LESLIE HARRISON

Books

 

"There is a poignancy, poise, and a presence about this book and about its traffic between secrecy and dis-closure that allows it to have an unusual force, and a true grip on its reader. This is a real lyric journey; and the reader will take it, too."

                                   —Eavan Boland in the preface

"A heart wrenching, fabulous book about love and betrayal. Through mythic disguise and formal control, it enacts a devastatingly exact account of marital breakdown, erotic vagrancy, regret and anger...A tough and beautiful collection."

                               —Alan Shapiro, author of Old War

Before the Door of God traces the development of devotional English-language poetry from its origins in ancient hymnody to its current twenty-first-century incarnations. The poems in this volume demonstrate not only that devotional poetry—poetry that speaks to the divine—remains in vigorous practice, but also that the tradition reaches back to the very origins of poetry in English.

         Jay Hopler and Kimberly Johnson, editors

The Book of Scented Things is an anthology of 100 contemporary poets writing about perfume edited by Jehanne Dubrow and Lindsay Lusby. It is the first trade paperback anthology from the Literary House Press, the publishing arm of the Rose O’Neill Literary House at Washington College.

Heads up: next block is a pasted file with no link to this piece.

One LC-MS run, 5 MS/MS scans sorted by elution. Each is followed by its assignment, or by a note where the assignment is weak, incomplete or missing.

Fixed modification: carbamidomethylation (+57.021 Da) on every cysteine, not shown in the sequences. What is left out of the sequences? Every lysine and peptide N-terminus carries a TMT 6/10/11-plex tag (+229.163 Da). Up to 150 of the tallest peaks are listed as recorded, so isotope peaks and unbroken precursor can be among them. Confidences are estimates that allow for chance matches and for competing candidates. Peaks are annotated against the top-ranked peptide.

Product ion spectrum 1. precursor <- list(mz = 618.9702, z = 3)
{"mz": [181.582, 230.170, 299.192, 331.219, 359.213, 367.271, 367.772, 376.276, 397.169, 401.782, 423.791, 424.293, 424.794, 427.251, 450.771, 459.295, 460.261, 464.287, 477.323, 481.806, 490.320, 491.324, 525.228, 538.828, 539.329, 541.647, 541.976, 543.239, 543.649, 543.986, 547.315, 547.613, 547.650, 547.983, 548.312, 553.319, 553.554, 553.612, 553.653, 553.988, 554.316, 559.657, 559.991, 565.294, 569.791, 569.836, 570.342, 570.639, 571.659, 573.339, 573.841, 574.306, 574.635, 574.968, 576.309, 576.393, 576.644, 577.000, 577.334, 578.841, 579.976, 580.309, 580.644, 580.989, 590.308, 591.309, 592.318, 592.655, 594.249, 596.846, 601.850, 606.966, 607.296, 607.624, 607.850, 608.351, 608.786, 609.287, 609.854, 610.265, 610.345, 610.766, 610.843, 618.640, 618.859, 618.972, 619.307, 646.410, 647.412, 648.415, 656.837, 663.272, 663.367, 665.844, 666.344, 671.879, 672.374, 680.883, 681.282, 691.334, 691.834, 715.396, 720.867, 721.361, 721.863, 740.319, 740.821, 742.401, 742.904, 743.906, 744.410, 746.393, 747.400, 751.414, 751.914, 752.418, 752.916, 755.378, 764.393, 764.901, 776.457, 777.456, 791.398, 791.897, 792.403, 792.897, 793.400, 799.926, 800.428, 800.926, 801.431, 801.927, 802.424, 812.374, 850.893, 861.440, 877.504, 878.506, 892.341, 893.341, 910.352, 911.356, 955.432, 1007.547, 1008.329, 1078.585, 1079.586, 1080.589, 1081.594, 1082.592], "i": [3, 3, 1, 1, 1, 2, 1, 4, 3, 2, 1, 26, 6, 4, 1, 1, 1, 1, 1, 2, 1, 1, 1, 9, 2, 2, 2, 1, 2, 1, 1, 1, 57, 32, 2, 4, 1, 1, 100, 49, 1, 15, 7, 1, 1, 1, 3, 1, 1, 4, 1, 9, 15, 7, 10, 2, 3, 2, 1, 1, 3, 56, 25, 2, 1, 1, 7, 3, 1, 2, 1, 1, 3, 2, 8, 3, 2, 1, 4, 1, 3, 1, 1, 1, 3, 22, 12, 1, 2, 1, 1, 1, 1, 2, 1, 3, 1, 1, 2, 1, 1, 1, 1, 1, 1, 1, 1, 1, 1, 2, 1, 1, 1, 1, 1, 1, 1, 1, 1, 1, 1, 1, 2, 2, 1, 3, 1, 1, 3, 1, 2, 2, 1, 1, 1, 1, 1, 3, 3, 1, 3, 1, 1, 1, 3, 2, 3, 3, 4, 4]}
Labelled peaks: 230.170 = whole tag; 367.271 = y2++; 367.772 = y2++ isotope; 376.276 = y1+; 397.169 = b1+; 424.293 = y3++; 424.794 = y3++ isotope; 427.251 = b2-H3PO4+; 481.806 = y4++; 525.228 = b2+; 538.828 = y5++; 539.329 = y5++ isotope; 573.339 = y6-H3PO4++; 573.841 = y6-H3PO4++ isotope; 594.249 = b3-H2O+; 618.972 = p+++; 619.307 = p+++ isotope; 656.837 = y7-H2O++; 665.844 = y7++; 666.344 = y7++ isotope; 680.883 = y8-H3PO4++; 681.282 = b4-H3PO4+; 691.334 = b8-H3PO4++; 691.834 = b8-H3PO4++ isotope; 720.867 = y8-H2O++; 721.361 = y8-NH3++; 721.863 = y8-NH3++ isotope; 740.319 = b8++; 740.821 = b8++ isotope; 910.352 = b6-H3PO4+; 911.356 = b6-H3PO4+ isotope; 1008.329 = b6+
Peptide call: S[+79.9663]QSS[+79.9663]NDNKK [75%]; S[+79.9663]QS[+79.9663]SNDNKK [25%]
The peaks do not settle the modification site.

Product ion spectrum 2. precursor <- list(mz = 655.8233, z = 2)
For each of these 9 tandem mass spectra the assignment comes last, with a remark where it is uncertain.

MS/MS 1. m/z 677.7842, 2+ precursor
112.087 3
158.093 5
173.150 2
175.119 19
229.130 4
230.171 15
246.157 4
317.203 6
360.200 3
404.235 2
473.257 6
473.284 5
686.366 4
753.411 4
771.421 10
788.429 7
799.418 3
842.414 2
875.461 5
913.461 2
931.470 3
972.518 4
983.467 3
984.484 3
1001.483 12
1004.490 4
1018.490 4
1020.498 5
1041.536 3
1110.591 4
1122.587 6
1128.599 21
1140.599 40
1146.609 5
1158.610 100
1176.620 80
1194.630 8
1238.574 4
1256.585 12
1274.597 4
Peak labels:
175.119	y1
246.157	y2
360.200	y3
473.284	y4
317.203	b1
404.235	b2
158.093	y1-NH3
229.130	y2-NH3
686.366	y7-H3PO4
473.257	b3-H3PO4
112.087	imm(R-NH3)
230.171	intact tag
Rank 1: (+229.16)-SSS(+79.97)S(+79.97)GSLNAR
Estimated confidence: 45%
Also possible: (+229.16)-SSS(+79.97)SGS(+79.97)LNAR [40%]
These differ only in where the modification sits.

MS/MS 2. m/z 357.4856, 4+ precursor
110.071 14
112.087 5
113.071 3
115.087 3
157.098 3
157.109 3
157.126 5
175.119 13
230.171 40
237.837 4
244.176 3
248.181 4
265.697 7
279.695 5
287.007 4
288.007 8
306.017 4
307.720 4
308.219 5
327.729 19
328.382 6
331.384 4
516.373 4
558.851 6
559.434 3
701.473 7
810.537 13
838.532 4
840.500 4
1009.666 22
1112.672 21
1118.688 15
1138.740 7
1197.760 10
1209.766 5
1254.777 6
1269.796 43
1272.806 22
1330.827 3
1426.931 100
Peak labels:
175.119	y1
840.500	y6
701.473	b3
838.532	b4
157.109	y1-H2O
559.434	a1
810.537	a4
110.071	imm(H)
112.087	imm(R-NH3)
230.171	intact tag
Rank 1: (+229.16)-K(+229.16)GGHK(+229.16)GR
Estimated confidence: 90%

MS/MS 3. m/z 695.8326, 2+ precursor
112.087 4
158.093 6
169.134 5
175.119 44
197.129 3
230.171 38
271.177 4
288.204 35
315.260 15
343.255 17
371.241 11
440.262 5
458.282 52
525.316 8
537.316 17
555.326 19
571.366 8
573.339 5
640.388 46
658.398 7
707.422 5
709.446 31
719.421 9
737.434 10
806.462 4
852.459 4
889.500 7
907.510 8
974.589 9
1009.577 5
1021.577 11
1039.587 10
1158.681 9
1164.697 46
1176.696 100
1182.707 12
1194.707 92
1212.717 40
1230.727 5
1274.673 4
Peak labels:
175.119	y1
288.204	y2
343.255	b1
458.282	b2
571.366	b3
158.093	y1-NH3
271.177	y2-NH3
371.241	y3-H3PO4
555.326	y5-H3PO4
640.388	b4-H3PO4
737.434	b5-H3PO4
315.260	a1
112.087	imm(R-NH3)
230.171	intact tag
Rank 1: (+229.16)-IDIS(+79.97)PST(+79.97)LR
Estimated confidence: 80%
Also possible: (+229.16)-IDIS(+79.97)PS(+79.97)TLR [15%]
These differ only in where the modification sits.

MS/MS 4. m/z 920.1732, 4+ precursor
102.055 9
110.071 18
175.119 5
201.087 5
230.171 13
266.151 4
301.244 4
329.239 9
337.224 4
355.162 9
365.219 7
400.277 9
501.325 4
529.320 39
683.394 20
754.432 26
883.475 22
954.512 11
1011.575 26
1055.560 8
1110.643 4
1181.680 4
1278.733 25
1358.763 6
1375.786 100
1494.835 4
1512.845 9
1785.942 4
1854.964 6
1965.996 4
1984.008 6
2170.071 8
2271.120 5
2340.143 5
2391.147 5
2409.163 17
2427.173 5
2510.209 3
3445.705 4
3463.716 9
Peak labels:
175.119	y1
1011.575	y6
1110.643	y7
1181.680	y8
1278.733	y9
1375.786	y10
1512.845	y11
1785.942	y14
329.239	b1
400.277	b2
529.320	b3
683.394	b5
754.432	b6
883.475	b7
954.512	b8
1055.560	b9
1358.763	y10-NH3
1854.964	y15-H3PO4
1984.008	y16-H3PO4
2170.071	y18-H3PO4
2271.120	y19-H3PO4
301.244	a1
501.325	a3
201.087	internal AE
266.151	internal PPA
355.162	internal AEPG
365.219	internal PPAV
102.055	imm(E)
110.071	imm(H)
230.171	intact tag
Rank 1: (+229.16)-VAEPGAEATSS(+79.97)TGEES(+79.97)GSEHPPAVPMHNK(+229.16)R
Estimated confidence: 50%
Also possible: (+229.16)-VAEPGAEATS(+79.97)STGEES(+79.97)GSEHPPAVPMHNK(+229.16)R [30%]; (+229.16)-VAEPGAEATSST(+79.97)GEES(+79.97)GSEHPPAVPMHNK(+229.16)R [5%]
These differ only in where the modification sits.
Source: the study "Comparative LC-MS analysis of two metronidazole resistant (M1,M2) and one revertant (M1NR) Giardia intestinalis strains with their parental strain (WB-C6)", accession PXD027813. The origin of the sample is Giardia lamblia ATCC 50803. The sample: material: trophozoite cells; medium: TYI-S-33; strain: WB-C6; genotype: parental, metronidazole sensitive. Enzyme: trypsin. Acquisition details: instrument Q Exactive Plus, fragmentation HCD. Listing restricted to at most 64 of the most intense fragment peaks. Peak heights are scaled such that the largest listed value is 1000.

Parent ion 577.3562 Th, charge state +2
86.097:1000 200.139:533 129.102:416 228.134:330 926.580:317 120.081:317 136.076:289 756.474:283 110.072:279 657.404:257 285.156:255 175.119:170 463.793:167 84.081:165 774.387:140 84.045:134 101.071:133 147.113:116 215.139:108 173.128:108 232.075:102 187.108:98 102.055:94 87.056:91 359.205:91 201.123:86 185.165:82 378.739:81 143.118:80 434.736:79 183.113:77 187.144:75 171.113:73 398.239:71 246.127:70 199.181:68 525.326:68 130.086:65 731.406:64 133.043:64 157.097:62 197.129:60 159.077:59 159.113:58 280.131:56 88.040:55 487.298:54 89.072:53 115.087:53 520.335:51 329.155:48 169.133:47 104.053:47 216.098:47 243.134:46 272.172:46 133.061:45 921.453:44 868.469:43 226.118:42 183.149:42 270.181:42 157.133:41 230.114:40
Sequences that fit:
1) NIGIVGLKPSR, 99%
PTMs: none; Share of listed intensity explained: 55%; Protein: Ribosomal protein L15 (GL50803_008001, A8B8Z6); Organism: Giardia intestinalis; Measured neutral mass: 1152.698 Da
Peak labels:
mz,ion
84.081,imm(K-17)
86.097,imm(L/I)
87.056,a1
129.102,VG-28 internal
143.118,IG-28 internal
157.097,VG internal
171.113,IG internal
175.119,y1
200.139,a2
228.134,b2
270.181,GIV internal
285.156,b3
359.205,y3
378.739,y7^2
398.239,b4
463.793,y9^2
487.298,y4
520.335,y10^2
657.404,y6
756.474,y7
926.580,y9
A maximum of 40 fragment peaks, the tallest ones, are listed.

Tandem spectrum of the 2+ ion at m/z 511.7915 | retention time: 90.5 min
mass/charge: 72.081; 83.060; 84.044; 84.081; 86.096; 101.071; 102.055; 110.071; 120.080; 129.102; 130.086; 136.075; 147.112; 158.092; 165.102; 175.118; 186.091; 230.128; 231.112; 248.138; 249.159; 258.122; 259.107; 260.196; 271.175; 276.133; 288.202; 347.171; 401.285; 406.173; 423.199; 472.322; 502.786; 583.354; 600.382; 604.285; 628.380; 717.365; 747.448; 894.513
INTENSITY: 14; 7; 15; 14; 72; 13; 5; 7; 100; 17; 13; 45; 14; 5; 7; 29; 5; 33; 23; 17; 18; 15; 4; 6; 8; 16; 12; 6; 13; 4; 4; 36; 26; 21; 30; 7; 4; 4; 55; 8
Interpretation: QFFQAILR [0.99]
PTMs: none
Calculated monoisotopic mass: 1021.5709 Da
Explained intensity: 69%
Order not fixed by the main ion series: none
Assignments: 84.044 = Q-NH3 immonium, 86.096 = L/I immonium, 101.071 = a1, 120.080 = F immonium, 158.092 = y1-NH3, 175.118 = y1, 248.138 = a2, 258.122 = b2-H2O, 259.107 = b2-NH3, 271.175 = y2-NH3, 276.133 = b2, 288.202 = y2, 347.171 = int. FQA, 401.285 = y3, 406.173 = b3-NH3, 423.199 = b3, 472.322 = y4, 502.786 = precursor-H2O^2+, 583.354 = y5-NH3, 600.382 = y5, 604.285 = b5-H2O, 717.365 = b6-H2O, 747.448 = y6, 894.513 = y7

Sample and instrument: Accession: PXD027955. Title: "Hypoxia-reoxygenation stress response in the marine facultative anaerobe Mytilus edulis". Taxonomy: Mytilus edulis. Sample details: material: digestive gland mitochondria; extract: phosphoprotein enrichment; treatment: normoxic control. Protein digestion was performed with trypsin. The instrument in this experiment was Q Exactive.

The poems in Leslie Harrison’s The Book of Endings test for themselves Wallace Stevens’ assertion, “There is no wing like meaning.”  Each poem takes up the challenge “to attempt meaning” in a world marked by loss, “to unfold the dead hawk’s wing and ask it about flight.”  The reader first feels the musical delicacy of these lines — and then their ferocity.  Part prayer, part protest, these poems both wish for and — necessarily — resist the desire to mend the world.

                       —Jennifer Clarvoe, author of Counter Amores

In the alchemy of these darkly fluid poems, grief and solace meet. There is also the clash between isolation and the profound solitude encountered in the natural world. The result is an ongoing prayer for consolation, even if such prayer flies into the heavens without answer. Yet these predicaments leave us this absorbing book, an island in the sea of the human spirit, and a claim for the transcendent value of art.

                     —Maurice Manning, author of One Man’s Dark

Still Life With Poem is an anthology in which poets were asked to create (or to imagine) their own still lifes and to write poems in response to these thoughtful arrangements of things. And although still life paintings are often viewed as unmoving, quiet works of art, this anthology presents a collection of energetic, urgent voices; these poems speak to current events, the making of art, the domestic, the past, the body, faith, the environment, and the losses we all face. Edited by Jehanne Dubrow and Lindsay Lusby